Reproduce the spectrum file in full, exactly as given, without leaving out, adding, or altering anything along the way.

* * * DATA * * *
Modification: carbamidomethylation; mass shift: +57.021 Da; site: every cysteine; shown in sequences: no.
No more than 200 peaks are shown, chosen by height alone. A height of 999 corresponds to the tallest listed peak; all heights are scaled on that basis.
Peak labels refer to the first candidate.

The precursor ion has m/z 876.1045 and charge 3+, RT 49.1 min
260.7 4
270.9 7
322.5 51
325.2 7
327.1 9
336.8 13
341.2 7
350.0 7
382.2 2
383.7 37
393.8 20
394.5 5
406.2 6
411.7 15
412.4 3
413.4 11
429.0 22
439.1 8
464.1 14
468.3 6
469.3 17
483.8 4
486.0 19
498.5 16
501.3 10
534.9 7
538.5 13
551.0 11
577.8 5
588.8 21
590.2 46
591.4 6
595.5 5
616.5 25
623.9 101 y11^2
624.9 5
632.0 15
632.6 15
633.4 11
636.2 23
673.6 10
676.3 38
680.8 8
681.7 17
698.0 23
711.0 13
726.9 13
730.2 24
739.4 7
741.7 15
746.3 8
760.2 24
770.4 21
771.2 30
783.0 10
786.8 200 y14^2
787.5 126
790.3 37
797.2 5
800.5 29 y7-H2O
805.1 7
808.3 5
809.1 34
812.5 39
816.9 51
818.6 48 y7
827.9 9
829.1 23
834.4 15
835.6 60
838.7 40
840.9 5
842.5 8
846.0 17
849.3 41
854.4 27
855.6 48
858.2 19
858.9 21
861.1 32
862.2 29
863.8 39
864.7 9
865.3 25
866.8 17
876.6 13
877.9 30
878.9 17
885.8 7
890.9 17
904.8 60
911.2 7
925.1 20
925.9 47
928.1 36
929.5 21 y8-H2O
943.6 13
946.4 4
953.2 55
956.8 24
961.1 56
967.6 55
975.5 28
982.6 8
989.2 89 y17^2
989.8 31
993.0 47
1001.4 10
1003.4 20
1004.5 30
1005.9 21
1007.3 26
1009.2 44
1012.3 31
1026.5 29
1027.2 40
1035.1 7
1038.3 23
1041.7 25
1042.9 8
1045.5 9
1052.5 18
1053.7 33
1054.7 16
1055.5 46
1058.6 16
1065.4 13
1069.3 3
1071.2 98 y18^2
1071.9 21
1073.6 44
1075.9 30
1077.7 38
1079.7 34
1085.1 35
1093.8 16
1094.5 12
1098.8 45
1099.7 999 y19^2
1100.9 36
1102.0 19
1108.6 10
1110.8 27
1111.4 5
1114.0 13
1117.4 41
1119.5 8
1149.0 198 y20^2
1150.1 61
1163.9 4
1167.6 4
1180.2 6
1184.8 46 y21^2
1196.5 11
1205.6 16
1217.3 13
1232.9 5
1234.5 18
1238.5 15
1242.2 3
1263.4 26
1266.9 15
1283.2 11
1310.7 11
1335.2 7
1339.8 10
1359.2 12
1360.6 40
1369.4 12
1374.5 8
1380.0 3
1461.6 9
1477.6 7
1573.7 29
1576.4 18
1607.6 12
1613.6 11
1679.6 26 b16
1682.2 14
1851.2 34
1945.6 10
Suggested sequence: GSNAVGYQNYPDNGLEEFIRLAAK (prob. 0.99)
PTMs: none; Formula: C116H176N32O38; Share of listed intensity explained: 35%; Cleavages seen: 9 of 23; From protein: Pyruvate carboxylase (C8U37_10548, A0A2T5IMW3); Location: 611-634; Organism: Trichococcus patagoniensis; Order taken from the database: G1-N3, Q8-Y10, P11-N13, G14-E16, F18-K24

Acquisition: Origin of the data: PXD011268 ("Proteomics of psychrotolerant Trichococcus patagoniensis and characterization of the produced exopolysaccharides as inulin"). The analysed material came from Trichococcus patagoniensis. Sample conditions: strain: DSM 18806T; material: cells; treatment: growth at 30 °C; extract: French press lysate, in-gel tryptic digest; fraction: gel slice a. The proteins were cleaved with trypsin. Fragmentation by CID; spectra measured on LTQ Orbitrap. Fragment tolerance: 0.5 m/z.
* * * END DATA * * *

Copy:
Modification: carbamidomethylation; mass shift: +57.021 Da; site: every cysteine; shown in sequences: no.
No more than 200 peaks are shown, chosen by height alone. A height of 999 corresponds to the tallest listed peak; all heights are scaled on that basis.
Peak labels refer to the first candidate.

The precursor ion has m/z 876.1045 and charge 3+, RT 49.1 min
260.7 4
270.9 7
322.5 51
325.2 7
327.1 9
336.8 13
341.2 7
350.0 7
382.2 2
383.7 37
393.8 20
394.5 5
406.2 6
411.7 15
412.4 3
413.4 11
429.0 22
439.1 8
464.1 14
468.3 6
469.3 17
483.8 4
486.0 19
498.5 16
501.3 10
534.9 7
538.5 13
551.0 11
577.8 5
588.8 21
590.2 46
591.4 6
595.5 5
616.5 25
623.9 101 y11^2
624.9 5
632.0 15
632.6 15
633.4 11
636.2 23
673.6 10
676.3 38
680.8 8
681.7 17
698.0 23
711.0 13
726.9 13
730.2 24
739.4 7
741.7 15
746.3 8
760.2 24
770.4 21
771.2 30
783.0 10
786.8 200 y14^2
787.5 126
790.3 37
797.2 5
800.5 29 y7-H2O
805.1 7
808.3 5
809.1 34
812.5 39
816.9 51
818.6 48 y7
827.9 9
829.1 23
834.4 15
835.6 60
838.7 40
840.9 5
842.5 8
846.0 17
849.3 41
854.4 27
855.6 48
858.2 19
858.9 21
861.1 32
862.2 29
863.8 39
864.7 9
865.3 25
866.8 17
876.6 13
877.9 30
878.9 17
885.8 7
890.9 17
904.8 60
911.2 7
925.1 20
925.9 47
928.1 36
929.5 21 y8-H2O
943.6 13
946.4 4
953.2 55
956.8 24
961.1 56
967.6 55
975.5 28
982.6 8
989.2 89 y17^2
989.8 31
993.0 47
1001.4 10
1003.4 20
1004.5 30
1005.9 21
1007.3 26
1009.2 44
1012.3 31
1026.5 29
1027.2 40
1035.1 7
1038.3 23
1041.7 25
1042.9 8
1045.5 9
1052.5 18
1053.7 33
1054.7 16
1055.5 46
1058.6 16
1065.4 13
1069.3 3
1071.2 98 y18^2
1071.9 21
1073.6 44
1075.9 30
1077.7 38
1079.7 34
1085.1 35
1093.8 16
1094.5 12
1098.8 45
1099.7 999 y19^2
1100.9 36
1102.0 19
1108.6 10
1110.8 27
1111.4 5
1114.0 13
1117.4 41
1119.5 8
1149.0 198 y20^2
1150.1 61
1163.9 4
1167.6 4
1180.2 6
1184.8 46 y21^2
1196.5 11
1205.6 16
1217.3 13
1232.9 5
1234.5 18
1238.5 15
1242.2 3
1263.4 26
1266.9 15
1283.2 11
1310.7 11
1335.2 7
1339.8 10
1359.2 12
1360.6 40
1369.4 12
1374.5 8
1380.0 3
1461.6 9
1477.6 7
1573.7 29
1576.4 18
1607.6 12
1613.6 11
1679.6 26 b16
1682.2 14
1851.2 34
1945.6 10
Suggested sequence: GSNAVGYQNYPDNGLEEFIRLAAK (prob. 0.99)
PTMs: none; Formula: C116H176N32O38; Share of listed intensity explained: 35%; Cleavages seen: 9 of 23; From protein: Pyruvate carboxylase (C8U37_10548, A0A2T5IMW3); Location: 611-634; Organism: Trichococcus patagoniensis; Order taken from the database: G1-N3, Q8-Y10, P11-N13, G14-E16, F18-K24

Acquisition: Origin of the data: PXD011268 ("Proteomics of psychrotolerant Trichococcus patagoniensis and characterization of the produced exopolysaccharides as inulin"). The analysed material came from Trichococcus patagoniensis. Sample conditions: strain: DSM 18806T; material: cells; treatment: growth at 30 °C; extract: French press lysate, in-gel tryptic digest; fraction: gel slice a. The proteins were cleaved with trypsin. Fragmentation by CID; spectra measured on LTQ Orbitrap. Fragment tolerance: 0.5 m/z.